UK Heatwave EXPLAINED Why Are Heatwaves Becoming Common In The UK Know What Heatwaves Causes Them

A heatwave is sweeping across the United Kingdom (UK) and continental Europe. On July 11, 2022, temperatures soared to 32 degrees Celsius in the UK. 

The Met Office, the national weather service of the UK, has issued a rare ‘Amber Weather Warning’ that covers most of England and half of Wales.

On July 11, the Met Office wrote that “exceptionally high temperatures” are possible from Sunday, July 17, lasting into early next week. 

What Is Amber Warning?

The Met Office issues weather warnings, through the National Severe Weather Warning Service, in order to warn of impacts caused by severe weather. The UK’s official weather service provides warnings up to seven days ahead for rain, thunderstorms, wind, snow, lightning, ice, extreme heat and fog. The warnings are given three colours — yellow, amber or red — depending on a combination of both the impact the weather may have and the likelihood of those impacts occurring. 

Amber warning is used to represent an increased likelihood of impacts from severe weather, which could potentially disrupt one’s plans. There is a possibility of road and rail closures, and power cuts, damage to property, travel delays and cancellations, and loss of water supplies, among other risks. Therefore, people must think about changing their plans and taking action to protect themselves and their property. 

What Is A UK Heatwave?

An extended period of hot weather relative to the expected conditions of the area at that time of the year, which may be accompanied by high humidity, is known as a heatwave. A UK heatwave threshold is said to be met when a location records a period of at least three consecutive days with daily maximum temperatures meeting or exceeding the heatwave temperature threshold. The threshold varies depending on the UK county.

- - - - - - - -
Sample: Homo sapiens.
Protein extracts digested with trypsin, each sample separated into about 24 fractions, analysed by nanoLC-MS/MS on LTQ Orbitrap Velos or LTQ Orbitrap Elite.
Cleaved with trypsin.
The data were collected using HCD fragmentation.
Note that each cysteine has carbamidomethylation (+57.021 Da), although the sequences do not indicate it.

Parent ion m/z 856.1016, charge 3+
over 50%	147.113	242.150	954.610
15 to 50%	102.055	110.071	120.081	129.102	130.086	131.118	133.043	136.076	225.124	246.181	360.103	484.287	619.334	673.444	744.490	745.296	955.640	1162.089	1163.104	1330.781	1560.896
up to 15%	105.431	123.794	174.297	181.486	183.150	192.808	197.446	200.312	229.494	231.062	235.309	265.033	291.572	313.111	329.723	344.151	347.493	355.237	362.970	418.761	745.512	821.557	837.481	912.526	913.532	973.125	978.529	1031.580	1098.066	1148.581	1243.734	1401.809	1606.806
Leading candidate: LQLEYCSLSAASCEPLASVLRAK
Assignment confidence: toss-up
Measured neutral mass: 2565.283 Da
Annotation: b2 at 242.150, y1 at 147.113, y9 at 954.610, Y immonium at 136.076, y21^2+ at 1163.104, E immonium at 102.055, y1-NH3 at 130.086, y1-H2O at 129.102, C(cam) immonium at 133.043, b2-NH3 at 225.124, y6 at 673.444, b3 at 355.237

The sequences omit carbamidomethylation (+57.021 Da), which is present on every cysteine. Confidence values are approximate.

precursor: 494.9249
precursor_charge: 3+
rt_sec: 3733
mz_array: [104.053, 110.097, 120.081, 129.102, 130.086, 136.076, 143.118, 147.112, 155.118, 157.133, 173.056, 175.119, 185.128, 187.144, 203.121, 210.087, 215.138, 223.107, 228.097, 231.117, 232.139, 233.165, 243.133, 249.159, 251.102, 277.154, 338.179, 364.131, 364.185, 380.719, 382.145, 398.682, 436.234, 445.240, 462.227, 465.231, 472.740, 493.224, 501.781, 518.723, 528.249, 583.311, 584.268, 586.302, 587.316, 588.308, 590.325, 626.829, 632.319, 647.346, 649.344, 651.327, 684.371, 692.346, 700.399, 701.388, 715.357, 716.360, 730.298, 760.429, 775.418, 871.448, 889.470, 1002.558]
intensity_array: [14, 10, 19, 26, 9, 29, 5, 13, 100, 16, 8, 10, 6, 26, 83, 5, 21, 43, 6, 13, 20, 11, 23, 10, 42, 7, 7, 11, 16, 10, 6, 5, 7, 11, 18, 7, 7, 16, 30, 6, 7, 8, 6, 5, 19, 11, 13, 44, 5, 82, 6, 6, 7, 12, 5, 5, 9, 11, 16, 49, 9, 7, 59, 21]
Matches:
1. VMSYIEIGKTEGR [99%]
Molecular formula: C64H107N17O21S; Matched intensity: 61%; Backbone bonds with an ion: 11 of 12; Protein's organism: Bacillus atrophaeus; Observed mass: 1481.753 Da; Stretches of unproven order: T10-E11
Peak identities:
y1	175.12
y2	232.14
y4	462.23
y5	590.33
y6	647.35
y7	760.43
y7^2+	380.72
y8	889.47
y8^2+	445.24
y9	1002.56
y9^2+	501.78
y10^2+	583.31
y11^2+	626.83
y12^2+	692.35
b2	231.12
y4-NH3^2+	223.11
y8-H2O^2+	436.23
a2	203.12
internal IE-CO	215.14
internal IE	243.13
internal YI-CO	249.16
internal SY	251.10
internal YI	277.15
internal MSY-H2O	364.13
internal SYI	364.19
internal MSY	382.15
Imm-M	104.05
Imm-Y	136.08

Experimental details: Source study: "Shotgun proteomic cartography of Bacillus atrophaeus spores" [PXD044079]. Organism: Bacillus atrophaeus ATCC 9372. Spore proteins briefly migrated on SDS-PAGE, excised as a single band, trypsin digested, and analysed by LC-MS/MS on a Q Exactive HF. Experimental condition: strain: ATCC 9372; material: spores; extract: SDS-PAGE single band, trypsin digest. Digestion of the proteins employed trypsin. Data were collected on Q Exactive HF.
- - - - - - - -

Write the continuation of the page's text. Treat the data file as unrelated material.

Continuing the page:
The revised thresholds use the 1991-2020 averaging period introduced in January 2022. The heatwave threshold daily maximum temperature could be 25 degrees Celsius, 26 degrees Celsius, 27 degrees Celsius, or 28 degrees Celsius, depending on the county.

Geographical differences result in climate differences across the UK. 

What Is Causing A Heatwave In The UK?

According to the Met Office, heatwaves are most common in summer when high pressure develops across an area, and can occur in the UK due to the location of the jet stream, which is usually to the north of the UK in the summer. 

The jet stream is a core of strong winds around five to seven miles above the Earth’s surface, blowing from west to east, and causes changes in the wind and pressure at that level, affecting things nearer the surface, such as areas of high and low pressure. This helps shape the weather. 

Slower jet streams can allow high pressure to develop over the UK, resulting in persistent dry and settled weather. 

A system called the Azores High is responsible for the UK heatwave. The Azores High is a large, persistent atmospheric high-pressure centre that develops over the subtropical region of the eastern North Atlantic Ocean during the winter and spring seasons in the Northern Hemisphere, and moves westward during the summer and fall.